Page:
Key Anniversary for 70th Brigade
As we have done previously, the NEWMP Project marks, in remembrance, the 20th of May as the Anniversary of the disaster which overtook the 70th Infantry Brigade while in service with the British Expeditionary Force in Northern France in 1940.

The Brigade despite being only minimally equipped and partly trained was requested by the French Command to take over a ley area in the defence of the this part of Northern France against the onslaught of the German Panzer Divisions.

The Brigade consisting of three local Battalions of Territorial Infantry 10th and 11th of The Durham Light Infantry and the 1st Tyneside Scottish, the Black Watch (formerly 12th DLI) -was in the process of moving from their location to new positions some miles away and had halted overnight, having been briefed by higher Command that the German advance had slowed, so a brief rest pause in the march could be taken. When that intelligence proved to be totally inaccurate the Brigade was, as a result, ambushed on the morning of 20th May by Panzer columns while spread over several miles of French countryside and several villages Wancourt, Mercatel and Ficheux.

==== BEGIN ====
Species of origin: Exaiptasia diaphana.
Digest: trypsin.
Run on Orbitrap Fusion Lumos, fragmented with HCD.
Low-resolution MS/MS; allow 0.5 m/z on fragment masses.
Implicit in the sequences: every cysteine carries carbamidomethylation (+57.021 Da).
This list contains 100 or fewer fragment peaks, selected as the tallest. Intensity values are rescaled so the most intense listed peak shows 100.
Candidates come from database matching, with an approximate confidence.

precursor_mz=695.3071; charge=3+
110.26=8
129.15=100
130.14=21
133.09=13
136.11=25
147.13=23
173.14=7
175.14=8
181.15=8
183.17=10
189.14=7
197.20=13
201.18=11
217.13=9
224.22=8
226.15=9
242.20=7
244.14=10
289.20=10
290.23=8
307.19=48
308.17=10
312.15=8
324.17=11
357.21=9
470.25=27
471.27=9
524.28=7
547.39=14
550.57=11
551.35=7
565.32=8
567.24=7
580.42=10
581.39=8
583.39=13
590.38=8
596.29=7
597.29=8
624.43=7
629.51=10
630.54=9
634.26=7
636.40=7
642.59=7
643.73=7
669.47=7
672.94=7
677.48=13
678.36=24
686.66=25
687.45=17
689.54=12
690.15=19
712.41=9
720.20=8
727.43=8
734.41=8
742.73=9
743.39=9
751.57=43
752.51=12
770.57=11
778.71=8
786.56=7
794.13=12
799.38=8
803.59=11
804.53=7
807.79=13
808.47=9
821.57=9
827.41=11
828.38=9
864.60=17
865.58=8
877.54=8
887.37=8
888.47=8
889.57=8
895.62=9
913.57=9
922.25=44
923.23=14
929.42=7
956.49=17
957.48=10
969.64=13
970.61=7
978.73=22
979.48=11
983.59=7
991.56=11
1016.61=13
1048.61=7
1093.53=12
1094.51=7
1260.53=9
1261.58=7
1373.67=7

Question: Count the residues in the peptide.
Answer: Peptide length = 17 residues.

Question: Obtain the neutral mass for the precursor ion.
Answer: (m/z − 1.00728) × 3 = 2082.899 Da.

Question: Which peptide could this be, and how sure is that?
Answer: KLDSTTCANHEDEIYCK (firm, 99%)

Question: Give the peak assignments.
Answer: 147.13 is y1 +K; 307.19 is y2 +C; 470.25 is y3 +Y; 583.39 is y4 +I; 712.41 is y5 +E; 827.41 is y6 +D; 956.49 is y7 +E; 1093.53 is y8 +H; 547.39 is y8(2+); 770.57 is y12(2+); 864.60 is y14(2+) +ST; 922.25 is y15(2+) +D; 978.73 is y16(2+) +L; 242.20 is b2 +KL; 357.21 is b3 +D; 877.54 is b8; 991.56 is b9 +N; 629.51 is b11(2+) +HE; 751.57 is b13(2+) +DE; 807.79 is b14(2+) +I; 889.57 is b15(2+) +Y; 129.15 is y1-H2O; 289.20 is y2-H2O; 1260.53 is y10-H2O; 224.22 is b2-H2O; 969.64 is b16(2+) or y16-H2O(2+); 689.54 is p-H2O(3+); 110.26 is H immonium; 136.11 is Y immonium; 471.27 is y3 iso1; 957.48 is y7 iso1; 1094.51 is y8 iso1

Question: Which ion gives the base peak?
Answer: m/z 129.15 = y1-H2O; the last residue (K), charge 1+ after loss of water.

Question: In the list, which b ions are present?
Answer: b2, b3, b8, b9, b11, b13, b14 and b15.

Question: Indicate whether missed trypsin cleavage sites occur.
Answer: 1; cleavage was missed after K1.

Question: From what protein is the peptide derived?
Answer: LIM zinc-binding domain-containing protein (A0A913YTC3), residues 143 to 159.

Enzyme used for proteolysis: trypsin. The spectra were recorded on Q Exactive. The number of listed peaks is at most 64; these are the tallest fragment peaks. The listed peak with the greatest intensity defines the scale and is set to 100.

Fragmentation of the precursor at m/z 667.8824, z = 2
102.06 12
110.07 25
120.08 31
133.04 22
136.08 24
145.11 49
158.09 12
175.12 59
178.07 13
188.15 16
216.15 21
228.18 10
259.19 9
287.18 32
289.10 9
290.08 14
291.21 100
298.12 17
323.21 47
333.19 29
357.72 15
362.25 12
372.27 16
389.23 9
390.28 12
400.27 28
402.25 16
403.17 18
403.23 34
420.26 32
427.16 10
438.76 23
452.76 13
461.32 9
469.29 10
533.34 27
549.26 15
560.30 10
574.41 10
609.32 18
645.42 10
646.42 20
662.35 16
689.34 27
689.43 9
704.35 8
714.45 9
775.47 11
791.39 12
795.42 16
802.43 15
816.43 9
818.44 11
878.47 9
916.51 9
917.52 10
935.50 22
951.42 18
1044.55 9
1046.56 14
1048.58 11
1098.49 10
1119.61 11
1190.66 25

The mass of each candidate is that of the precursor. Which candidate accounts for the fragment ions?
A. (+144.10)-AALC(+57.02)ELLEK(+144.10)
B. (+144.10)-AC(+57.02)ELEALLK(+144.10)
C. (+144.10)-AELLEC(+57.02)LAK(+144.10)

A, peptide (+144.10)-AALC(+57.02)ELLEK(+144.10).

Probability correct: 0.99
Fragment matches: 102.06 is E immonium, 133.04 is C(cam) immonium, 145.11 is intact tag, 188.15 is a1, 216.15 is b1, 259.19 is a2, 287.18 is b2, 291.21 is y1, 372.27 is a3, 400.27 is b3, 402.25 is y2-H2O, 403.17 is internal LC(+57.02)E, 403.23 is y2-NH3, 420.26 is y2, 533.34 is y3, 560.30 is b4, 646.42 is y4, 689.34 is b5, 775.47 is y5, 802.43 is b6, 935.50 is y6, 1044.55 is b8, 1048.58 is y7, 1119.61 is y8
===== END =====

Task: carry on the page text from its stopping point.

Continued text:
That major error of tactical appreciation and intelligence cost the Brigade dearly with the major part of the force killed, wounded and captured, though it was later confirmed by German sources that they held the advancing enemy by some five hours rifles against tanks - a sacrifice which helped materially in the retreat of other troops towards Dunkirk.

The evidence of that sacrifice lies; in the War Cemeteries such as Bucquoy Road, in the PoW records of Camps, such as Lamsdorf, and on the War Memorials of the County Durham towns and villages from which the men were recruited.

The records of this period can be found in the War Diaries of the Brigade held on this Website with details of the men who fought against such impossible odds.